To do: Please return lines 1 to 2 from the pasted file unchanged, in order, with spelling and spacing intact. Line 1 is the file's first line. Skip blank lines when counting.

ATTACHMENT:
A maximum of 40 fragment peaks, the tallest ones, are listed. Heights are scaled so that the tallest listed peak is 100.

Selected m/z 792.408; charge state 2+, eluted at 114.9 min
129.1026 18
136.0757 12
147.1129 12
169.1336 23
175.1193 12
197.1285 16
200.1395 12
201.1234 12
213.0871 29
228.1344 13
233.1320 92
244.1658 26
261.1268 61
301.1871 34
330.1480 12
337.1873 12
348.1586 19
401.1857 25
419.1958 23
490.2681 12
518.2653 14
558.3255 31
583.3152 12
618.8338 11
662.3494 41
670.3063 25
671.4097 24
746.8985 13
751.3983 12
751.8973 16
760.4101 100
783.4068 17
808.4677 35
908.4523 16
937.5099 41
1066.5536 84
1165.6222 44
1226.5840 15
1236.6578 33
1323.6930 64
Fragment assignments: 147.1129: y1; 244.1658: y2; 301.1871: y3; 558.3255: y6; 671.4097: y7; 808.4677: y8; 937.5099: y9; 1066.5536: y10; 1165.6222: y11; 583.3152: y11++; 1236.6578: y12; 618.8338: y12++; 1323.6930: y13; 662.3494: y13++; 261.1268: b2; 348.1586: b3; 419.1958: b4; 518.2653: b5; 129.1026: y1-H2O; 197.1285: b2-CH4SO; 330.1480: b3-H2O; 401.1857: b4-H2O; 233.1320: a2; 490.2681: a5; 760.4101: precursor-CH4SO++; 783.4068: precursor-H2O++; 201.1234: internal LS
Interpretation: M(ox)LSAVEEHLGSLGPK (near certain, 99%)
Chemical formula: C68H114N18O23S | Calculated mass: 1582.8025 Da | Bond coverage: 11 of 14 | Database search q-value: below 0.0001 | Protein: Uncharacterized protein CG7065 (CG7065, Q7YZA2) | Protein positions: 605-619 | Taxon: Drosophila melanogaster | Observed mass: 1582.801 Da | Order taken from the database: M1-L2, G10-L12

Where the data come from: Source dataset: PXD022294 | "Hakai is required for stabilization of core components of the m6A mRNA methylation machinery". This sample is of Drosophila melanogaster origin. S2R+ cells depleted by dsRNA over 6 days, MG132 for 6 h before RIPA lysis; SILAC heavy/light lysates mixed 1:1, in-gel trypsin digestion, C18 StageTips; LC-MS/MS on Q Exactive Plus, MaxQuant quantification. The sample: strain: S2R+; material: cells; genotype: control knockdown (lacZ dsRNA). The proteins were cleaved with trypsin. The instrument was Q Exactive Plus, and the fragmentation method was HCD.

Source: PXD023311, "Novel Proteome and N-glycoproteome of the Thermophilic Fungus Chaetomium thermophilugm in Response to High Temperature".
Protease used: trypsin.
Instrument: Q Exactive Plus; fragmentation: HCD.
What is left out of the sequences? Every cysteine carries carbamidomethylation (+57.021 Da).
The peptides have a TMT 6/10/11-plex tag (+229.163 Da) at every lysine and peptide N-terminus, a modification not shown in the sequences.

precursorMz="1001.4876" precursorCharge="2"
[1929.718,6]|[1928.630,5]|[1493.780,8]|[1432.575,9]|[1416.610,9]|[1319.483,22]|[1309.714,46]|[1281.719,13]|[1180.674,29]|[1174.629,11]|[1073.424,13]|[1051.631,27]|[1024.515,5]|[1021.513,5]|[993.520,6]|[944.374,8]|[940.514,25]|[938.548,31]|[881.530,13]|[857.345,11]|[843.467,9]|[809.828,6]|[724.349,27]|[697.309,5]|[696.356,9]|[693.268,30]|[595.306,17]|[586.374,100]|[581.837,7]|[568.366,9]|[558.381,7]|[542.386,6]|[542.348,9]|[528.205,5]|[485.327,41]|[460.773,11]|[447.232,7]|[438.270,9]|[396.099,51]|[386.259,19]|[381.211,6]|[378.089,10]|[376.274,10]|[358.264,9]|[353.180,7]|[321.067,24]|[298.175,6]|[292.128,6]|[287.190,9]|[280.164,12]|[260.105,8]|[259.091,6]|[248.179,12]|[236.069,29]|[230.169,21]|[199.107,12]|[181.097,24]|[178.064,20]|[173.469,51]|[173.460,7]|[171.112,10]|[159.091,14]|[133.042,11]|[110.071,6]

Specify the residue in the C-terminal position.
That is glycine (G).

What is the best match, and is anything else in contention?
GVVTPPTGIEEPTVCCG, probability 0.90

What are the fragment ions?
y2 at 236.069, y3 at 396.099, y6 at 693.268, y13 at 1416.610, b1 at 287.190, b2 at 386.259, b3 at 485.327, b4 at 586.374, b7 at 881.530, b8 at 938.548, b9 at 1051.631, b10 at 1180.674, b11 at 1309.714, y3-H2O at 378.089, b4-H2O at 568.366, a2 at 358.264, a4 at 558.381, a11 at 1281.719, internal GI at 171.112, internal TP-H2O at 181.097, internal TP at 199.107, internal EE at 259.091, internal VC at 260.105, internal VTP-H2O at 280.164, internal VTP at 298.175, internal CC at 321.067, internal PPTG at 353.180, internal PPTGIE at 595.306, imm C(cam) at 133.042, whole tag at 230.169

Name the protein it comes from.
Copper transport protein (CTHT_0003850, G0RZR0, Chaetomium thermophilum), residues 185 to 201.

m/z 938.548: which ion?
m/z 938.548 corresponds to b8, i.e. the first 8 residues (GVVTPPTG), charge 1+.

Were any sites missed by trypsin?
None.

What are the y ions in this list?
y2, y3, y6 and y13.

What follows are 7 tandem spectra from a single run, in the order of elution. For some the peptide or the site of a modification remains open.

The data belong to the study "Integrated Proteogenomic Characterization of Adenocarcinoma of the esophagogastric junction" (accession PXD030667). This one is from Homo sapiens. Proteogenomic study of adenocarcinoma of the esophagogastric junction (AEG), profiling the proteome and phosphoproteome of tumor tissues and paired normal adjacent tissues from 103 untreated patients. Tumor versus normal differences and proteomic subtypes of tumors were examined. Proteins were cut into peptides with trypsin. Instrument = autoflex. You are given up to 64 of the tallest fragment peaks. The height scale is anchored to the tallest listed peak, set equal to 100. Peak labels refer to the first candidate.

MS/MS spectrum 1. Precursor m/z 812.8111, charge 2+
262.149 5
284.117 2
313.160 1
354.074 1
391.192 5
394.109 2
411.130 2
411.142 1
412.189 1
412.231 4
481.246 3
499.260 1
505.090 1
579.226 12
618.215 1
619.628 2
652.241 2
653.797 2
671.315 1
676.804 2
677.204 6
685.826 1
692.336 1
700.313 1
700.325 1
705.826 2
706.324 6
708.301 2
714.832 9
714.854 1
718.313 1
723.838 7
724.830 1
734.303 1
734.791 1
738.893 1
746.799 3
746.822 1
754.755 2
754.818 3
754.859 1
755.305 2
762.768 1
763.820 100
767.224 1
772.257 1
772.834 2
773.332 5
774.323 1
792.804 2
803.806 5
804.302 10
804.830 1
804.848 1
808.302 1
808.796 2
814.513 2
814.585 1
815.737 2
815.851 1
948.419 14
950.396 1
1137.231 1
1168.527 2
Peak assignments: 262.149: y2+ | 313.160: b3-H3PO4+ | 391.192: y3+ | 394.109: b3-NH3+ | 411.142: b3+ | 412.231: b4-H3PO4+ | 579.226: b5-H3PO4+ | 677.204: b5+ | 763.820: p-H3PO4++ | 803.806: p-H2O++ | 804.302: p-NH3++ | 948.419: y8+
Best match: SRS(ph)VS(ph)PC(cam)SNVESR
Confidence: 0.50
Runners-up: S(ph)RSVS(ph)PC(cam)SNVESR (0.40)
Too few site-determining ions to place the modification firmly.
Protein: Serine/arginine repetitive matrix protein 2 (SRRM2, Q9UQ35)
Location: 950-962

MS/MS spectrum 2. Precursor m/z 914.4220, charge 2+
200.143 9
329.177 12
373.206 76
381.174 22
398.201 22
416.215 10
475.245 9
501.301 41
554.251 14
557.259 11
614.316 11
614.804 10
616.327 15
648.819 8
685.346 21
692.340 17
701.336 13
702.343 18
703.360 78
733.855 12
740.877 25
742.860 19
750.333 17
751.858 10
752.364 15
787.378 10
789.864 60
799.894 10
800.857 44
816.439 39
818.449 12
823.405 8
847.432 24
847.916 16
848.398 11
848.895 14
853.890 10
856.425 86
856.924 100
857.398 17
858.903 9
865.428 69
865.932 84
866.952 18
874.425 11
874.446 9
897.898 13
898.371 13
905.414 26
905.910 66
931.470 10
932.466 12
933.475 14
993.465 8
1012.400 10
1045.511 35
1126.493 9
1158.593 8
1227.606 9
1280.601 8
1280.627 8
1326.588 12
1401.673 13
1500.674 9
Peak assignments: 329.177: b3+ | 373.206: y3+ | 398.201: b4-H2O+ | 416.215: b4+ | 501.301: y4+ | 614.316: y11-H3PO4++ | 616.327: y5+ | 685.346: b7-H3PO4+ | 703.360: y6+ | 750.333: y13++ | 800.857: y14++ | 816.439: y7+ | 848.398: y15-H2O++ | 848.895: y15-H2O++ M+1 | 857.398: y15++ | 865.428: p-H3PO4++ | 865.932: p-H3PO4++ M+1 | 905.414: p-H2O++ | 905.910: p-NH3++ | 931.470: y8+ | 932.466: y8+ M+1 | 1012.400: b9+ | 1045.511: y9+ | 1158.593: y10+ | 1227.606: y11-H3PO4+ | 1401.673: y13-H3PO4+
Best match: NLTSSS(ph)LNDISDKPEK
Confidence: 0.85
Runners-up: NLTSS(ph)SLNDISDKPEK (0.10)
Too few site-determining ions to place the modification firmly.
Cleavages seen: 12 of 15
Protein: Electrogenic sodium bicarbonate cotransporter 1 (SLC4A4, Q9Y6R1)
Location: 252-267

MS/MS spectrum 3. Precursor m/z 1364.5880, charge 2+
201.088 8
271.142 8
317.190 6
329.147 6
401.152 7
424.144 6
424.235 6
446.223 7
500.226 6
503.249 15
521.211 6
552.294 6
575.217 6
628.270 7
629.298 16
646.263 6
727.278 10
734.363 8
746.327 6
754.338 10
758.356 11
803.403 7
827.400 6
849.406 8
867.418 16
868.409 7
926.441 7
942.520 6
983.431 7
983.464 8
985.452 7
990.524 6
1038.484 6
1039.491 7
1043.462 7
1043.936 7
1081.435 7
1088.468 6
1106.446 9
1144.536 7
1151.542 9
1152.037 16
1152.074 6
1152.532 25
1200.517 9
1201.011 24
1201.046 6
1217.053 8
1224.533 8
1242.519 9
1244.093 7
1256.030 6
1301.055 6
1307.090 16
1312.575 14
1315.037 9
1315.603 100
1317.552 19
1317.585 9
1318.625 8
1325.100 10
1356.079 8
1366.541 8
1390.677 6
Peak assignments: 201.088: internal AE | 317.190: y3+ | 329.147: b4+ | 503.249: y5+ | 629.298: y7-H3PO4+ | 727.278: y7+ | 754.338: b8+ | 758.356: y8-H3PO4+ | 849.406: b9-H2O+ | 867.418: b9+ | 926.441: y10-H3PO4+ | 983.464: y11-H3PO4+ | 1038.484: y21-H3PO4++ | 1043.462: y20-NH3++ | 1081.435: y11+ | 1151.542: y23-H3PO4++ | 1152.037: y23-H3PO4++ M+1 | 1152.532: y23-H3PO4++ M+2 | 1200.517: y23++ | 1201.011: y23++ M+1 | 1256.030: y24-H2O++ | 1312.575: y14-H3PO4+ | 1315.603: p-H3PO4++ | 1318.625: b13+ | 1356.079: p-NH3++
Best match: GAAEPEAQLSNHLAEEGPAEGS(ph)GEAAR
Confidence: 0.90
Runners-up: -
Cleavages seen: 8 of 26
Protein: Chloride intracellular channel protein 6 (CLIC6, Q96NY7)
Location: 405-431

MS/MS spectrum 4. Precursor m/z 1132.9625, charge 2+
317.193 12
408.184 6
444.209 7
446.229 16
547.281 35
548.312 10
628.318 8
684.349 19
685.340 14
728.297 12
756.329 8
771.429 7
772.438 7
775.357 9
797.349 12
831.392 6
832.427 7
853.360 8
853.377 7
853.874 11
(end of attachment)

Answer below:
A maximum of 40 fragment peaks, the tallest ones, are listed. Heights are scaled so that the tallest listed peak is 100.

Selected m/z 792.408; charge state 2+, eluted at 114.9 min